Communication and Education Research Group explains the main lines of action of the UNESCO- UNAOC MILID UNITWIN Chair in TVE


Working in a research oriented to the media contribute to social understanding and addressing social inclusion are two of the main lines of action of UNESCO- UNAOC MILID UNITWIN according to Jose Manuel Pérez Tornero, director of the Communication and Education Research Group.

The UAB professor was interviewed on 22 February by the program “The Adventure of Learning” issued by the TVE channel 2. At the time, explained what is the UNESCO- UNAOC MILID UNITWIN, which is the first international network of universities around Media Literacy and Intercultural Dialogue. Additionally, he addressed issues such as the power of the media and the need to promote media literacy among citizens.

Asked about the future role of the UAB as part of the initiative, Pérez Tornero said the UAB together with the Cayro University lead the project for two years. “Our task will be to coordinate the various activities, and then put in place to ensure performance in any way”. he said. The plan of activities of the Chair includes, for example, joint production of videos, including the Philippines, Barcelona and the U.S., said the professor, adding other activities: “It will create a European channel youth radio, where each one going to try to introduce his vision. We will also promote a festival that is done in New York in June, a festival of video production involving children, creating or performing in front of them, promoting cultural understanding. We will make a vast study on how to promote media education and promotes intercultural dialogue in the continents of the world. Then let some training activities in Africa, creating a virtual school of Media Literacy”, he said.

The Chair is made up of eight universities around the world: University of Barcelona (Spain), Cairo University (Egypt), University of the West Indies (Jamaica), University of São Paulo (Brazil), Temple University (United States), Tsinghua University (China), Queensland University of Technology (Australia) and University Sidi Mohamed Ben Abdellah (Morocco).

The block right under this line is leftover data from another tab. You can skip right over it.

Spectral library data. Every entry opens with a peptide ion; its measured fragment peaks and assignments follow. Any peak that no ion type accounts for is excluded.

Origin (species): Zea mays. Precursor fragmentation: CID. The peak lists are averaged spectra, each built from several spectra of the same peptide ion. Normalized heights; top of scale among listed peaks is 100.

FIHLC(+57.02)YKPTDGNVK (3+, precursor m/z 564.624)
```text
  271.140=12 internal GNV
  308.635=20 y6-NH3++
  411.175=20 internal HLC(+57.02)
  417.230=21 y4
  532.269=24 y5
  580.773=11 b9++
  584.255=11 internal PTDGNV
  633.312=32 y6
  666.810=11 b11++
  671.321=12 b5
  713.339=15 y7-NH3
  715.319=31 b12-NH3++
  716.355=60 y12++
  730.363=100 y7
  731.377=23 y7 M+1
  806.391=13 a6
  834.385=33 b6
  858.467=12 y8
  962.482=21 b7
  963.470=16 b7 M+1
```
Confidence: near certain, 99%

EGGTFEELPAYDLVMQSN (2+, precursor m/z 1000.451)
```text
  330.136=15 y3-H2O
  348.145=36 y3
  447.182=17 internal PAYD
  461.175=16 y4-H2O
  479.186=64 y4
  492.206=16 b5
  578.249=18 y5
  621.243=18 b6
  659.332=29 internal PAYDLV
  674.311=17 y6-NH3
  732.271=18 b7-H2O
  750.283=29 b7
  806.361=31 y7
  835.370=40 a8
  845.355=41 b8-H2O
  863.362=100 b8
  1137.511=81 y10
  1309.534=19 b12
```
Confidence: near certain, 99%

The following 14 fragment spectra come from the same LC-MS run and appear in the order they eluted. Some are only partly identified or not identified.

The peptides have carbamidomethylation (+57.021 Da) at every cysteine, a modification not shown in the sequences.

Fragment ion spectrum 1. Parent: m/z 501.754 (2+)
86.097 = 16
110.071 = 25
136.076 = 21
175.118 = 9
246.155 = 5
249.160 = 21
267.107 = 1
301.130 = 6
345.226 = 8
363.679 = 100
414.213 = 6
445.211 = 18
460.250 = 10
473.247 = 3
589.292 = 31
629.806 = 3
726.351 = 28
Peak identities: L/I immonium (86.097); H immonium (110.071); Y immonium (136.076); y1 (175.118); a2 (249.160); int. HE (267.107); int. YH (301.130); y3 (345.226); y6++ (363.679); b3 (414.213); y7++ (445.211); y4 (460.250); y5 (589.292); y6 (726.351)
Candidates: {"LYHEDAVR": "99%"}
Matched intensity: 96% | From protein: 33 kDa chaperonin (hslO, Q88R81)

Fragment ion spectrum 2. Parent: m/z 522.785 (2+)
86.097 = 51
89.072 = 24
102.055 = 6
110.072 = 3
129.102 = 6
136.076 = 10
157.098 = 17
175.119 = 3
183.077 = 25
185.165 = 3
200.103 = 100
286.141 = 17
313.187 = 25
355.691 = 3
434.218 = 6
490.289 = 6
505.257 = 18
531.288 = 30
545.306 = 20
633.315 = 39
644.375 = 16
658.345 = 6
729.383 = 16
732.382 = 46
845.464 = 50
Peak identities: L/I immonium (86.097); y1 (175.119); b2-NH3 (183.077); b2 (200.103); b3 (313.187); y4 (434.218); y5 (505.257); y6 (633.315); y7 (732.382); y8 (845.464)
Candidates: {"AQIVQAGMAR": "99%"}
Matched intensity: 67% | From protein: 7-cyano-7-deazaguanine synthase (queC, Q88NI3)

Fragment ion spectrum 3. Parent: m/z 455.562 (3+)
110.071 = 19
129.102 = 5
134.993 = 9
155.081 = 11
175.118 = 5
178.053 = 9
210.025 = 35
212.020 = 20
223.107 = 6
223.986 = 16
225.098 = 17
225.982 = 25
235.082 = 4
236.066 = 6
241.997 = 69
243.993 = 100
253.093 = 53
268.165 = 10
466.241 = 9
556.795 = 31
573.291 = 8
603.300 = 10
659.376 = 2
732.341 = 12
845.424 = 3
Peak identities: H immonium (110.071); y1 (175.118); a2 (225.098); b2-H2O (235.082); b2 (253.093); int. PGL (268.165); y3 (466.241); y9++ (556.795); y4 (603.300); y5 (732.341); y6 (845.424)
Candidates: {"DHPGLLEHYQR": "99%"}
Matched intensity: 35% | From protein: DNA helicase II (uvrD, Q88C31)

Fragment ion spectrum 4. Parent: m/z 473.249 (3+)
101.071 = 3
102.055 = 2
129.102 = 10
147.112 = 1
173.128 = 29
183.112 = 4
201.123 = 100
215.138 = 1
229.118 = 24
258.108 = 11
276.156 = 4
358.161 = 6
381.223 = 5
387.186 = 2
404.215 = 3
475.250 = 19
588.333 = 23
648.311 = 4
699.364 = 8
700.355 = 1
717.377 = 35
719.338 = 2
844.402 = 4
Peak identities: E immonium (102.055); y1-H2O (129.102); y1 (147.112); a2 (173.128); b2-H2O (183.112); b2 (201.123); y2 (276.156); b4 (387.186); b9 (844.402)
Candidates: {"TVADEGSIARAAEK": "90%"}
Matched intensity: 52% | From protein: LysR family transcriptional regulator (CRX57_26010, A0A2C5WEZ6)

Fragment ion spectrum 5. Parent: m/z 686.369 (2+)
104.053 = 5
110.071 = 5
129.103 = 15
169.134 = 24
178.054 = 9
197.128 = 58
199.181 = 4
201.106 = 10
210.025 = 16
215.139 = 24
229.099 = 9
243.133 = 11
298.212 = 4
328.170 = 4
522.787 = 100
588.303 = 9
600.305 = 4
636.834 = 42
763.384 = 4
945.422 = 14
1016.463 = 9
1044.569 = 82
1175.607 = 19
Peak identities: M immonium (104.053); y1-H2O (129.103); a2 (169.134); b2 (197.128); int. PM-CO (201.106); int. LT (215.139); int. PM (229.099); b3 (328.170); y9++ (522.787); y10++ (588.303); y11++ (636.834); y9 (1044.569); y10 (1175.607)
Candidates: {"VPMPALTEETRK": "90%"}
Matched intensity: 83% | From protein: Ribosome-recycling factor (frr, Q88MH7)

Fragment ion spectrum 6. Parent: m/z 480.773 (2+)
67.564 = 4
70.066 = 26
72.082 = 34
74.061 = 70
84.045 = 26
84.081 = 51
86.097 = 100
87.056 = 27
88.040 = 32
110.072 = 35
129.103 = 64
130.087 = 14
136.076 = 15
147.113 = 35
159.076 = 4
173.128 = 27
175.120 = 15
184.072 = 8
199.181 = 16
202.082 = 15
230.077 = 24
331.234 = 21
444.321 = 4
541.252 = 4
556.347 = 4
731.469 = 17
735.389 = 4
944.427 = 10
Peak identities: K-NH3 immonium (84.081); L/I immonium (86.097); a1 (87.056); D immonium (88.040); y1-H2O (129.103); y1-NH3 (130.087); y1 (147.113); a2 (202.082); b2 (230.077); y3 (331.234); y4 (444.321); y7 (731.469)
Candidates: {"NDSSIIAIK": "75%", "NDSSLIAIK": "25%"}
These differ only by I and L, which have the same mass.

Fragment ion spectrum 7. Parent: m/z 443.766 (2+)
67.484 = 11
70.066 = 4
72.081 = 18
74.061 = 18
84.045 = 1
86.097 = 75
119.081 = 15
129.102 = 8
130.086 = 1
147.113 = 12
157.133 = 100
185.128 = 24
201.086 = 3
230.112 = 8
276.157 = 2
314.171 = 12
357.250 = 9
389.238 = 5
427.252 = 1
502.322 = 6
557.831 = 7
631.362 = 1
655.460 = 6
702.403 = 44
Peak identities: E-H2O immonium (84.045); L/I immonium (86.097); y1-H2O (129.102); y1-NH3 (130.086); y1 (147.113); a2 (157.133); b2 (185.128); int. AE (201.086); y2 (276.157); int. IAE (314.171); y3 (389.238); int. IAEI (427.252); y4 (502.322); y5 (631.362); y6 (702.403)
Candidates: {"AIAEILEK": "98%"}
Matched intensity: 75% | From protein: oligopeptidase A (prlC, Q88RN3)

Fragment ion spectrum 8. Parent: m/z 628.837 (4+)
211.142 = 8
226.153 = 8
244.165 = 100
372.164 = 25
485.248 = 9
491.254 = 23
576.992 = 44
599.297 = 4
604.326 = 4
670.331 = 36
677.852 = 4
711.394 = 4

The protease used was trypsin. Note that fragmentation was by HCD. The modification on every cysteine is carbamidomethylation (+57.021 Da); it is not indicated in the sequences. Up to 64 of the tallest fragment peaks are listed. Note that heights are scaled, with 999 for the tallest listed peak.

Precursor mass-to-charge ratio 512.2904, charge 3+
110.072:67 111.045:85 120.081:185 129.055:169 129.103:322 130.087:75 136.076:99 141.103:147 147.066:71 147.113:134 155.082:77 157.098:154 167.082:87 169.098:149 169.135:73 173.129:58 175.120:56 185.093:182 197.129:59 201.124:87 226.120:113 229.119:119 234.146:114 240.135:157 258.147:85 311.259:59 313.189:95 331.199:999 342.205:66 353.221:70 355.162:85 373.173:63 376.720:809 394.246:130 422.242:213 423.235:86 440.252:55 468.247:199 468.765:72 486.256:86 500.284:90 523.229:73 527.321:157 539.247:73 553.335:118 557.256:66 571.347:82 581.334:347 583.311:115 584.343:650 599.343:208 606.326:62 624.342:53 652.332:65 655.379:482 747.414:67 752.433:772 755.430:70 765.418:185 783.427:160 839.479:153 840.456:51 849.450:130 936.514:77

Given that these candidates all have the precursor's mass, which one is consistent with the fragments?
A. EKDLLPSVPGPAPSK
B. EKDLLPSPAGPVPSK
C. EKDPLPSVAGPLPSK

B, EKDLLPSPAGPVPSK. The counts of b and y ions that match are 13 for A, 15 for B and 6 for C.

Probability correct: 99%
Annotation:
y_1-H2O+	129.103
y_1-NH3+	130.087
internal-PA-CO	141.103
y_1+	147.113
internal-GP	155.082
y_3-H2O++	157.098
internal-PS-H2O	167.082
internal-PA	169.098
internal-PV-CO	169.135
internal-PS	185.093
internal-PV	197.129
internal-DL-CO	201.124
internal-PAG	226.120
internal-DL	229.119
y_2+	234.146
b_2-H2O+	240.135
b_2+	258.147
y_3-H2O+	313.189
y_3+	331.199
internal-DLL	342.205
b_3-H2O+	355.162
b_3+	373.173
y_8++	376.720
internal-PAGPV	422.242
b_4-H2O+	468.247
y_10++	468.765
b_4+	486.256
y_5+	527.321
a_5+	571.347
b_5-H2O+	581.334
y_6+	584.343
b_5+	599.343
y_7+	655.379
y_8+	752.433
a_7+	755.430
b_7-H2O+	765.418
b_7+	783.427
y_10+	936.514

Regarding the different realities faced by universities of the Chair, Pérez Tornero said that diversity enriches the initiative. “We have a very broad concept of media literacy and we believe that transfer experience and knowledge from one place to another is necessary. Never mind that in Philadelphia working with Africa, because they enrich each other. We think, and so we are optimistic, that exchanging views forward, first, understand and second to transfer skills”.

The power of the media
Another issue discussed during the interview is the power that may have some media, especially in times of conflict. Pérez Tornero said that “fear is a component (which can generate the media), another is addiction. Today we can see that young people somehow feel a special affection for the media. It is very difficult to disconnect. The confluence of  both. The feeling you have, for example, in the current crises that everything is scary, difficult, precarious, uncertain, insecure, a tension which sometimes leads to aggression. Addiction also because it's like a kind of attempt to protect ourselves, to create a bubble that protects us falsely of reality”, he said adding that in any case it is possible to change this. “That's the positive. You can go out, break the bubble. It is possible that the media work in search of peace and cultural understanding and media may work in the service of people and what we want in this chair”.

One alternative to break the “bubble” created by some media is to promote media literacy, which Pérez Tornero explained by a metaphor. “It's like talking to spoken language, it speaks to the media. Then one can insult and attack with the language orally. Speaking poorly with the word or have a rich understanding Custom Language, comprising the other, which generates respect and cooperation. Our idea and our job is to change the controversial aspects of language more cooperative aspects”, he said.

See the full interview below (the interview continues at minute 25:55 of the video below):